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Government defends secrecy in Bundy-Bunkerville case

Federal prosecutors are defending their push for secrecy in the criminal case tied to the 2014 armed standoff with law enforcement near Bunkerville.

In court papers late last week, prosecutors said Bundy family supporters have used social media to threaten, intimidate and harass victims, witnesses and law enforcement officers associated with the case over the past two years.

Prosecutors cited some examples in their papers and argued that a court order is needed to protect the witnesses.

They seek to prohibit defense lawyers from giving copies of critical trial evidence — including sworn search warrant affidavits and FBI investigative reports — to the public and media.

Defense lawyers oppose the government’s effort to keep secret the trial evidence. So do the Las Vegas Review-Journal and Battle Born Media, which publishes weekly newspapers in rural Nevada. The two news organizations have filed court papers to intervene in the case and oppose the order on grounds it is too broad.

Review-Journal lawyer Maggie McLetchie said Monday the government’s refusal to specifically explain which documents would be harmful if made public “completely disregards the First Amendment interests at stake.”

Barry Smith, executive director of the Nevada Press Association, added that the government’s “blanket request” seems to have gone too far.

“You don’t want to put people in danger, but there is certainly plenty of information that can be released without identifying people,” Smith said. “At some point, their witnesses are going to have to come forward in court.”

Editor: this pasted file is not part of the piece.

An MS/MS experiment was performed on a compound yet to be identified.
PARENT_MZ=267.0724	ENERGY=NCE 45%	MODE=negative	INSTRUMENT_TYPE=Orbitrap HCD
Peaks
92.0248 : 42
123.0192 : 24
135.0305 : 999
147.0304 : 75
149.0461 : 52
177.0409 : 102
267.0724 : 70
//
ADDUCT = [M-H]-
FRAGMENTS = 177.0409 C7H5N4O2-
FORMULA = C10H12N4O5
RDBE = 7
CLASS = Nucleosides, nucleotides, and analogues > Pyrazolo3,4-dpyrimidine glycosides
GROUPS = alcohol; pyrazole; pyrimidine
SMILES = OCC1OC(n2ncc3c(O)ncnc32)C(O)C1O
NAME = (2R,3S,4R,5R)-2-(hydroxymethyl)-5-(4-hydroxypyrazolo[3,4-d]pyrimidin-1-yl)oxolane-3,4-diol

Prosecutors argued in their court papers that the threats — primarily on YouTube, Twitter and Facebook — could influence the outcome of the highly contested criminal proceedings.

Even the four government attorneys prosecuting the case have received mail and other communications containing “language designed and intended to threaten and intimidate,” according to the court papers.

Prosecutors said secrecy also is needed because the investigation into the April 12, 2014, Bunkerville confrontation is ongoing and more people may be charged separately.

The majority of the lawyers for the 19 defendants in the high-profile case, including Nevada rancher Cliven Bundy, filed court papers last week opposing the government’s proposed protective order.

Attorney Joel Hansen, who is defending Bundy, argued that the proposed order “is nothing but an attempted cover-up — a gross violation of the people’s right to know what is happening in the case by drastically curtailing the freedom of the press.”

Bundy, 70, and 18 other defendants, all of whom are in federal custody, are facing an array of felony charges, including conspiracy, obstruction, extortion, threats and assault, in the armed showdown.

Contact Jeff German at jgerman@reviewjournal.com or 702-380-8135. Find @JGermanRJ on Twitter.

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